(Image via University of Cincinnati, African American Cultural Resource Center (AACRC)
Did you know that March is Women’s History Month? With an act of Congress in 1987, the United States began an annual recognition of women’s many contributions to every aspect of our society, from science, technology and business, to learning, law, the arts and much more.
March was chosen for our country’s celebration of women’s achievements in part to coincide with International Women’s Day — March 8 — which more than a dozen states had already passed legislation to officially recognize by the time of the 100th Congress’s action.
A senior living in Cincinnati can recognize Women’s History Month in innumerable ways. Here are several of our suggestions for things you can do.
PLAY: Our Foremothers: Making History Herstory!
National Underground Railroad Freedom Center
50 East Freedom Way, Cincinnati 45202
Thursday, March 16, 6-9 p.m.
Women have always contributed in impactful ways, but their efforts are often undervalued or obscured in male-dominated cultures. This show, by playwright Christopher Miller, examines the lives of some of the trailblazing women who have played lesser-known, but highly significant roles in our history.
This show is open to the general public; click here to learn more and reserve your seat. A door donation is suggested, but not required, at admittance.
ART SHOW: Old Modern: Portraits of the Women of Modernism in Old Age
UC Clermont College, Park National Bank Art Gallery, Snyder Building
4200 Clermont College Drive, Batavia, OH 45103
Open Monday through Friday, 8 a.m. to 5 p.m., until March 28
This exhibition celebrates gender and age diversity! In it, Kim Rae Taylor, Associate Professor of Fine Arts at UC Clermont, documents the elderly visages of women who, the early 20th century, helped shape literary and visual modernism. In their faces is a reminder of the power of women’s creativity at any age.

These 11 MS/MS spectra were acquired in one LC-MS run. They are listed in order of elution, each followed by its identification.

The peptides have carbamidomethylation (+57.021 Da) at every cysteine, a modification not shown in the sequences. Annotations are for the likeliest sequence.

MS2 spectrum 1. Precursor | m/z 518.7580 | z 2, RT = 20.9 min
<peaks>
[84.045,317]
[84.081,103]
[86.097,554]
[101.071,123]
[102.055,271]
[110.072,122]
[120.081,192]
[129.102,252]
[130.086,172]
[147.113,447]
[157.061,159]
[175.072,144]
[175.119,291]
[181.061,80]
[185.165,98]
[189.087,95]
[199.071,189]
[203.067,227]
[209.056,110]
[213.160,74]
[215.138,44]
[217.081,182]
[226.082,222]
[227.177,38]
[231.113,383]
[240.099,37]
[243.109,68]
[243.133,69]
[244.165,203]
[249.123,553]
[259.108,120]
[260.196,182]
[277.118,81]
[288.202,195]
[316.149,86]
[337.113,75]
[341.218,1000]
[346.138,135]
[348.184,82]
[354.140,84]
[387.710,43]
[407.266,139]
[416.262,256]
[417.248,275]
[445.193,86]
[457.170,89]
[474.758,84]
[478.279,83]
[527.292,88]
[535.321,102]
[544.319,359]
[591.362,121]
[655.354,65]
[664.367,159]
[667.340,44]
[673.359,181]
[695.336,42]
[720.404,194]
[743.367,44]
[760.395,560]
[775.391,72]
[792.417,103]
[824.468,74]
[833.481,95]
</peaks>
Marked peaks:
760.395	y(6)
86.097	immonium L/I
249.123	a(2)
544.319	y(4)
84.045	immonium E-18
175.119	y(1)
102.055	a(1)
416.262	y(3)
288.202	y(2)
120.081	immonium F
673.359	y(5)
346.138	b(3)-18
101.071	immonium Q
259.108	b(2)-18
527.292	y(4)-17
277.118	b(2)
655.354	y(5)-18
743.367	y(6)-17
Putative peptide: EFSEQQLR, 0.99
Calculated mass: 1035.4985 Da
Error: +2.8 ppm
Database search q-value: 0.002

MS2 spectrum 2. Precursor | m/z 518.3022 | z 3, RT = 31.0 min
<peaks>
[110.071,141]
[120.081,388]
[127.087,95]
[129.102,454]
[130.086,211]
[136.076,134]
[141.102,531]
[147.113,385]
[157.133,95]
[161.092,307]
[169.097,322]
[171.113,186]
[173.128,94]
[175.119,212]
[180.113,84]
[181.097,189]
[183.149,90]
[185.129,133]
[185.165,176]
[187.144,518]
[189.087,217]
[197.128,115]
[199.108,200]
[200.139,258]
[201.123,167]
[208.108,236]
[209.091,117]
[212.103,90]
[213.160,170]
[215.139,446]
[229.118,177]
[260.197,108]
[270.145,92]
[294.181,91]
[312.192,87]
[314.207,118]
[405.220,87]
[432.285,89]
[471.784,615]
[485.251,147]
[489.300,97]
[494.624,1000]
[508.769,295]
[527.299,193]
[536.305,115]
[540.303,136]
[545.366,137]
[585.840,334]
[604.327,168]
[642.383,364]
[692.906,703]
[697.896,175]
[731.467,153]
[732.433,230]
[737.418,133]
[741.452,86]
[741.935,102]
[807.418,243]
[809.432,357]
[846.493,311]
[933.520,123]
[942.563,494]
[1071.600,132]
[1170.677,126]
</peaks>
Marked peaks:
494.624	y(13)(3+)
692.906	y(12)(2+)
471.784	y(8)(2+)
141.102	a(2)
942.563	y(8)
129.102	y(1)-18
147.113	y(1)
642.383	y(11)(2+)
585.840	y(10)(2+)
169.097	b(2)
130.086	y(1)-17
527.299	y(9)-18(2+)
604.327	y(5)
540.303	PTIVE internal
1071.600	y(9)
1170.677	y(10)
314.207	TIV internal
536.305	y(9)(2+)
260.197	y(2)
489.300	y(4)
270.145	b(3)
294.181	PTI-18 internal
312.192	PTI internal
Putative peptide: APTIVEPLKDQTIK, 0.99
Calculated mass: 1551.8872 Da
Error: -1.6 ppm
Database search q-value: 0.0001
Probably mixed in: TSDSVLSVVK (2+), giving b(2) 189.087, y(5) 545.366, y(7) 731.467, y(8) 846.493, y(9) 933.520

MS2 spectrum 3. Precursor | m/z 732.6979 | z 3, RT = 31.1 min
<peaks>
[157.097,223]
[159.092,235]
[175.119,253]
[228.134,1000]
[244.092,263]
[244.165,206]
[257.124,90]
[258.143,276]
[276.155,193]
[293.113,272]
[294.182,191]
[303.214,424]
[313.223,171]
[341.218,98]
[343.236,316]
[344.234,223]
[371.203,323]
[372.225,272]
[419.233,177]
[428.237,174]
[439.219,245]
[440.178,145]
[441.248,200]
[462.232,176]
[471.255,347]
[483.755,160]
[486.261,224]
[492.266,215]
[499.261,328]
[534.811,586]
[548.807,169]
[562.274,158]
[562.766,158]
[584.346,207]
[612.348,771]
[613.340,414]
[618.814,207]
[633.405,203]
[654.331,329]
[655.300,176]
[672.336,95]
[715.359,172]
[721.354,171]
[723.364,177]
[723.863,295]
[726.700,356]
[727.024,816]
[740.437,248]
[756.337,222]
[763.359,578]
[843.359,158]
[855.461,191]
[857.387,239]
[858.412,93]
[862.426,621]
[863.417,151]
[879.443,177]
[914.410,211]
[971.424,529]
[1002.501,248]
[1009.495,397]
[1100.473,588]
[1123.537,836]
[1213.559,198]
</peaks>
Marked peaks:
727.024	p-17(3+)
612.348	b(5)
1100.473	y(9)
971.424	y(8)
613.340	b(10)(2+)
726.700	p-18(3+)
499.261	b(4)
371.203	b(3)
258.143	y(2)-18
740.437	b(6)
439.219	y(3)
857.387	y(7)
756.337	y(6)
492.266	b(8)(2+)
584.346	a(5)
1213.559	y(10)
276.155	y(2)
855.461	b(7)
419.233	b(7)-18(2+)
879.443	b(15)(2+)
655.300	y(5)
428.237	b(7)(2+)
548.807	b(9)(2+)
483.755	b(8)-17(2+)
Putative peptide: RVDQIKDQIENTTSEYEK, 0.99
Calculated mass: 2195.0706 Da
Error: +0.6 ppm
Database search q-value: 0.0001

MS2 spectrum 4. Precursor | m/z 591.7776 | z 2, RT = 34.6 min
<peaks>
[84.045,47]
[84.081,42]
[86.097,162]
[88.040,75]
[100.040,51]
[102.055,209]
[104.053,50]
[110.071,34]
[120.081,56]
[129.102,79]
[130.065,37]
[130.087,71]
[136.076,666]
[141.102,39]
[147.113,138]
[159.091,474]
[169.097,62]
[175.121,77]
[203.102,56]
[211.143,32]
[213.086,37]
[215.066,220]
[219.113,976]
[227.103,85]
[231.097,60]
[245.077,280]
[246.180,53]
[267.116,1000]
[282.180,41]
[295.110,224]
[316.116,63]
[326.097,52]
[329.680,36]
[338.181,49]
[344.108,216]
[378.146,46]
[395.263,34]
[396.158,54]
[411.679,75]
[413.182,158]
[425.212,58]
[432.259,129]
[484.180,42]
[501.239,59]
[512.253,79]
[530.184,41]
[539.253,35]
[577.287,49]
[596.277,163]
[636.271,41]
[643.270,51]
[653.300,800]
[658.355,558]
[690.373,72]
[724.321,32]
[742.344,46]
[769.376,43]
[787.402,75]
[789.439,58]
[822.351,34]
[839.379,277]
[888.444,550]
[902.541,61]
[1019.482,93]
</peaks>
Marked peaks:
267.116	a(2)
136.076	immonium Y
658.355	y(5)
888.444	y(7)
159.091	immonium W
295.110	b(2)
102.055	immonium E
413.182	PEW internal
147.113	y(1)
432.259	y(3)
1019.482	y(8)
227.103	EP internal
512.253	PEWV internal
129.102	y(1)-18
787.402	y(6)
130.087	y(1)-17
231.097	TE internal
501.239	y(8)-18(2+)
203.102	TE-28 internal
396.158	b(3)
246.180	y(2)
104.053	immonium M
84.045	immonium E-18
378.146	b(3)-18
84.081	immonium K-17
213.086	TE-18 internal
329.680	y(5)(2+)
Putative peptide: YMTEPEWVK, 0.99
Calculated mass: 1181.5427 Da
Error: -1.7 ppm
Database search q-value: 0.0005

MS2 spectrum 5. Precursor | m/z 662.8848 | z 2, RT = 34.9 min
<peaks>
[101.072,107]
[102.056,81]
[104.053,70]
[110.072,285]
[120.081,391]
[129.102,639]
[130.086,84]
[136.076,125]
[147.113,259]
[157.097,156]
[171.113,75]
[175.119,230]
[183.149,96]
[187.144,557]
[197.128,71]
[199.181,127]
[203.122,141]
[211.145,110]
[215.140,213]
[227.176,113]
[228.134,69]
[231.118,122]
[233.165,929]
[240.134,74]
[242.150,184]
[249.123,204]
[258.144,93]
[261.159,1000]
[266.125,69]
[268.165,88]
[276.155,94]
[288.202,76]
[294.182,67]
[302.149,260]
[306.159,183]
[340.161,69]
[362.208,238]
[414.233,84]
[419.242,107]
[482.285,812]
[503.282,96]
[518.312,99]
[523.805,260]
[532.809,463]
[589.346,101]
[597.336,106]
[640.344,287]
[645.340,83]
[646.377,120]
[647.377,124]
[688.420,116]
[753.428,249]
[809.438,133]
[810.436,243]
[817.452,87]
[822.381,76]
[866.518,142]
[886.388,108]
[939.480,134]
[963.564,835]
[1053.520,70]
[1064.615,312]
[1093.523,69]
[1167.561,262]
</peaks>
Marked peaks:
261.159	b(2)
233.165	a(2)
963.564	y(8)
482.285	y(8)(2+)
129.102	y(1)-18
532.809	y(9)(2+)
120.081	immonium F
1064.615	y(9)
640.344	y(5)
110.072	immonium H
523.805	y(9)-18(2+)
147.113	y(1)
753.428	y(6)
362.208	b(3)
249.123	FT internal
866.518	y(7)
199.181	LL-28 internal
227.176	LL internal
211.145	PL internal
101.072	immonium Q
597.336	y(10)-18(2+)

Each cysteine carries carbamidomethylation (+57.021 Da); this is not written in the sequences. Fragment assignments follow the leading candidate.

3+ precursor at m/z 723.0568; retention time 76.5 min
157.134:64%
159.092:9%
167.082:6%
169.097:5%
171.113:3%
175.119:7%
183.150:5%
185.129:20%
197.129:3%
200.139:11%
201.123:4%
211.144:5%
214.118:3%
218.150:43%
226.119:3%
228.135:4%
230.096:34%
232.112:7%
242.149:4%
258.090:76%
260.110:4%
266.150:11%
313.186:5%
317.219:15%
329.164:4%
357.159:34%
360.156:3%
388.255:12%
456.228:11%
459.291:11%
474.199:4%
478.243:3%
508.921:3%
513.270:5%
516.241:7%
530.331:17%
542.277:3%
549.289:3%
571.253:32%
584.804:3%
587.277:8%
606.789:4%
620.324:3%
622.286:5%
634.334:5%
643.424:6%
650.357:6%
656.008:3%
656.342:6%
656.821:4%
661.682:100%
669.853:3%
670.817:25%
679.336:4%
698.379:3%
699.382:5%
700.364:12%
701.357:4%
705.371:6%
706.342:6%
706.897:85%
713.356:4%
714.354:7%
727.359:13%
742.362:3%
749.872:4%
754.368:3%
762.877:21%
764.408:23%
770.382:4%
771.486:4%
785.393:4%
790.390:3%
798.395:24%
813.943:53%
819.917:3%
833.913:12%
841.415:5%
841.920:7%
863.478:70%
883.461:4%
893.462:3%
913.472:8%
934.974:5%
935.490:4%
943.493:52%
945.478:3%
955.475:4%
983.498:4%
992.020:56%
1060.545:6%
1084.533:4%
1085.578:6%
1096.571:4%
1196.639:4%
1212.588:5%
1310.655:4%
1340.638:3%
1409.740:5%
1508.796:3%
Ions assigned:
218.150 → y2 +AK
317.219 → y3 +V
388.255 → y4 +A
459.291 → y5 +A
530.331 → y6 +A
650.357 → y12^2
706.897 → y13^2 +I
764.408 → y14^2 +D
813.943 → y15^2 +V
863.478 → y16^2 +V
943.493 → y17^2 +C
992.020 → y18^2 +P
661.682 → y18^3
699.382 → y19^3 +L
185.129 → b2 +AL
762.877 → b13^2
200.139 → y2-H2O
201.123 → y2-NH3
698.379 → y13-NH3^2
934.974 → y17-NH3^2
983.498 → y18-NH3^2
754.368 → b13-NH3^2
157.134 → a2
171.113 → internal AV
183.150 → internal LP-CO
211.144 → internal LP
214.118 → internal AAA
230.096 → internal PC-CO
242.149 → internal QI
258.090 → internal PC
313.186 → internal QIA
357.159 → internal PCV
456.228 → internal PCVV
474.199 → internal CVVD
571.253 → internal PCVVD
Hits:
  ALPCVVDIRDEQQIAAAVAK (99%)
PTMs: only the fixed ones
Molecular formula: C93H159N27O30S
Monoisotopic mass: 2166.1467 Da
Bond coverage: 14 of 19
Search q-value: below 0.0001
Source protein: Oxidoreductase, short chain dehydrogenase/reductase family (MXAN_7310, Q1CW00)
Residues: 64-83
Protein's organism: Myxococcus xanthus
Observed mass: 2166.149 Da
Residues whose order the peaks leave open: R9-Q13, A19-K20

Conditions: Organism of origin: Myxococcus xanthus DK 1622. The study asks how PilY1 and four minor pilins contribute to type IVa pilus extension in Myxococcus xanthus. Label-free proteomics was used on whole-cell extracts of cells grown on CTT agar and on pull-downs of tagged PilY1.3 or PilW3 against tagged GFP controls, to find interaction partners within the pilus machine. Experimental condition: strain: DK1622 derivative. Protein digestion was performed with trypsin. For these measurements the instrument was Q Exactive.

The exhibit is free and open to the public. For more information, contact UC Clermont College at 513-558-1215.
DISCUSSION PANEL: “Women, Migration and Protest”
University of Cincinnati, African American Cultural Resource Center (AACRC)
60 West Charlton Street, Cincinnati 45221
Wednesday, March 22, noon
This lunch-and-learn event, sponsored by the AACRC and the UC Women’s Center, will explore women’s roles in large-scale migrations and protects caused by sociopolitical movements and humanitarian crises.
Panelists will discuss structures that force women to migrate or prevent them from settling, and touch on the 2015 earthquake in Nepal, the Syrian refugee crisis, and current political debate surrounding the Deferred Action for Childhood Arrivals program in our own nation.
The discussion is open to the public; RSVP is requested, if you plan to attend. For more information, or to reserve your seat, click here and contact the event coordinator.
Visit Cincinnati murals that recognize prominent women
Indeed, the successful municipal mural project that has worked so hard over the past two decades to create beautiful, thought-provoking points about town, was itself a woman’s brainchild — that of ArtWorks CEO and artist Director Tamara Harkavy.
Three of those we’d specifically call your attention to: the Elizabeth Nourse mural downtown at 8th and Walnut, the Rosemary Clooney mural at 1606 Pleasant St. in Over-the-Rhine, and the Annie Oakley mural on Madison Road, in the Cincinnati neighborhood from which she took her famous stage name.
Or, one might take a trip to Cincinnati’s Northside neighborhood, to view world-renowned artist Shepard Fairey’s mural of Burmese democracy and human rights activist Aung San Suu Kyi. This mural is located at 4101 Hamilton Ave., at the corner of Hamilton and Vandalia.
There are plenty of other ways seniors can celebrate Women’s History Month in Cincinnati.
These are just a few suggestions. Patronize women-owned businesses. Volunteer with the local chapter of the League of Women Voters. Or, search the Internet to find other Women’s History Month events of interest to you.
If you’re a senior living in Cincinnati, take some time to learn about and acknowledge women’s oft-overlooked contributions to our world.